OBSERVATIONS: Judge will cash in after huge gamble

By Hal McCoy

UNSOLICITED OBSERVATIONS from The Man Cave, excitedly awaiting the post-season appearance of the Cleveland – – – -dians, but still wearing my Chief Wahoo hat. So I’m politically incorrect. Shoot me. . .but use a bow and arrow.

—JUDGE-MENT DAY: Nobody ever made a more daring wager on themselves than Aaron Judge, the American League’s all-time single season home run aficionado.

The New York Yankees offered him a seven-year $213 million contract before the season. He turned thumbs down because he becomes a free agent after the season and believes he can command much more. Maybe the Empire State Building and Grand Central Station from the Mets.

Then he started the season slowly and Yankee fans were booing him. Now he is a big Gotham City hero, definitely Batman. And isn’t it amazing that the last three players to set American League home run records were or are all Yankee right fielders — Babe Ruth with 60 in 1927, Roger Maris with 61 in 1962 and Judge with 62 in 2022.

We all know that Washington’s Tracy Stallard gave up number 61 to Maris and Jesus Tiroco of Texas gave up number 62 to Judge. But who gave up number 60 to Ruth?

Like Maris, Ruth’s historic home run also came against the Washington Senators and the pitcher was Tom Zachary.

Zachary had a 19-year major league career and the next year, 1928, he pitched for the Yankees and won Game 3 of the World Series. He won 186 games and lost 191. including the game Ruth hit number 60.

—WHAT’S IN A NUMBER: What’s the most famous number 99? Some might say it’s the drinker’s song: “Ninety-nine Bottles of Beer on the Wall.” Or maybe it is the 99 worn by Red Grange, The Galloping Ghost.

And ’99’ was worn by Ricky ‘Wild Thing’ Vaughn, played by Charlie Sheen in my favorite baseball movie, ‘Major League.’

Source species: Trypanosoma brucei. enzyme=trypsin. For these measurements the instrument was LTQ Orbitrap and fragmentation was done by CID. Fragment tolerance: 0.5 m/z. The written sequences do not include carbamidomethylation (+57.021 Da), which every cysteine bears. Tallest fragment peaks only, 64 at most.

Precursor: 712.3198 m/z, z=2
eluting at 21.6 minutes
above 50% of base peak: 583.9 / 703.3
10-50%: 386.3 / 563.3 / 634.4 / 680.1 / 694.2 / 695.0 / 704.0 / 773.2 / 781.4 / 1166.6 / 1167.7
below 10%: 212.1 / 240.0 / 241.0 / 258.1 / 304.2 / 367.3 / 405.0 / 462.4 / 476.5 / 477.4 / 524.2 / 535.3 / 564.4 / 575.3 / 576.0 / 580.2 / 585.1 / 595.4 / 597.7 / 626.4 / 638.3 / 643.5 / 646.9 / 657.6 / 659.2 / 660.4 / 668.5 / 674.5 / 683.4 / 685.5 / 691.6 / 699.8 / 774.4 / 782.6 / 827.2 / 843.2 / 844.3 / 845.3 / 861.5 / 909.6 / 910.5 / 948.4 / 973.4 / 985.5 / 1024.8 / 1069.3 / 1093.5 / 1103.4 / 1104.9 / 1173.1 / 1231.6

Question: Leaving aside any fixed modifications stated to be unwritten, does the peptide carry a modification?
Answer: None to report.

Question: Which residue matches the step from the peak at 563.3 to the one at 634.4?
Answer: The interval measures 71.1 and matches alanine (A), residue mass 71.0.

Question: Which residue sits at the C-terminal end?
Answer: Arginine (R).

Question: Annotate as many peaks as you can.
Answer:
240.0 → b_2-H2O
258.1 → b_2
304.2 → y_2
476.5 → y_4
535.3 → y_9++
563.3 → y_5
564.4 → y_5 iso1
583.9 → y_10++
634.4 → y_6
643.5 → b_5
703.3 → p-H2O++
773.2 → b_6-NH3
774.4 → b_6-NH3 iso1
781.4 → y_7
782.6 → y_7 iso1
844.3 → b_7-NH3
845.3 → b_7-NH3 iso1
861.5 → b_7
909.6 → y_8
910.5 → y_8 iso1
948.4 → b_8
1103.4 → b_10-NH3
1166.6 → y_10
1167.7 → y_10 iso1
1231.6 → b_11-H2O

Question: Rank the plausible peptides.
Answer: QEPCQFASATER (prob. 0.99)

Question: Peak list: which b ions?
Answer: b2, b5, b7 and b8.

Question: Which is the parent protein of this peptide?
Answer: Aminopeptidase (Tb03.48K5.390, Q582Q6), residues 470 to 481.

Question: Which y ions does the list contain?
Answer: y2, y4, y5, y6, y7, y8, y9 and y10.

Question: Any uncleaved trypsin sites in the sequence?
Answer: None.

Right now, of course, it is worn by Aaron Judge. Unusual? Not really. The first major league player to wear 99 was Charlie ‘King Kong’ Keller with the 1952 New York Yankees.

In addition to Judge, players wearing 99 in 2022 included Hyun-Jin Ryu (Toronto), Taijwan Walker (Mets), James Karinchuk (- – – – dians), Keynon Middleton (D-Backs), Yennier Cano (Twins) andJesus Aguilar (Miami).

Notables to wear 99 in the past: Manny Ramirez (Dodgers, White Sox), Mitch Williams (Phillies, Astros, Angels), Turk Wendell (Mets, Phillies), Todd Hundley (Cubs) and Todd Frazier (briefly with the Pirates.)

—QUICK KNEE JERK: Less than 24 hours after the Cincinnati Reds lost their 100th game, we found out who was at fault. The scapegoats were five coaches and a medical staffer. They were all fired.

First base/base-running/infield coach Delino DeShields. Gone. Hitting coach Alan Zinter. Gone. Bullpen coach Lee Tunnell. Gone. Assistant coach Rolando Valles. Gone. Advance scouting coach Cristian Perez. Gone. Director of performance and health Geoff Head. Gone.

Manager David Bell signed a two-year extension after the 2021 season, so his contract is good through next season. Pitching coach Derek Johnson also signed an extension after the 2021 season.

—A PASS FOR THE DH: I still despise the designated hitter because it takes away so much strategy and too often makes the manager a cigar store Indian.

But I am giving it a free pass this year. If the National League hadn’t adopted the DH this season, we wouldn’t have seen Albert Pujols reach 703 home runs.

What Aaron Judge did this season and what Pujols did as primarily a DH for the Cardinals were the two most dramatic and exciting things in MLB this season. . .along with the Cleveland – – – – dians winning the American League Central.

Get this one. Pujols has 18 home runs since the All-Star break. Kyle Farmer led the Reds with its final roster with 14 home runs…for the entire season.

—QUOTE: From Albert Pujols, the recent discoverer of the Fountain of Youth: “I know, in my heart, I can hit anybody.” (Indeed, he can. His 703 home runs have come against 458 different pitchers, an all-time record.)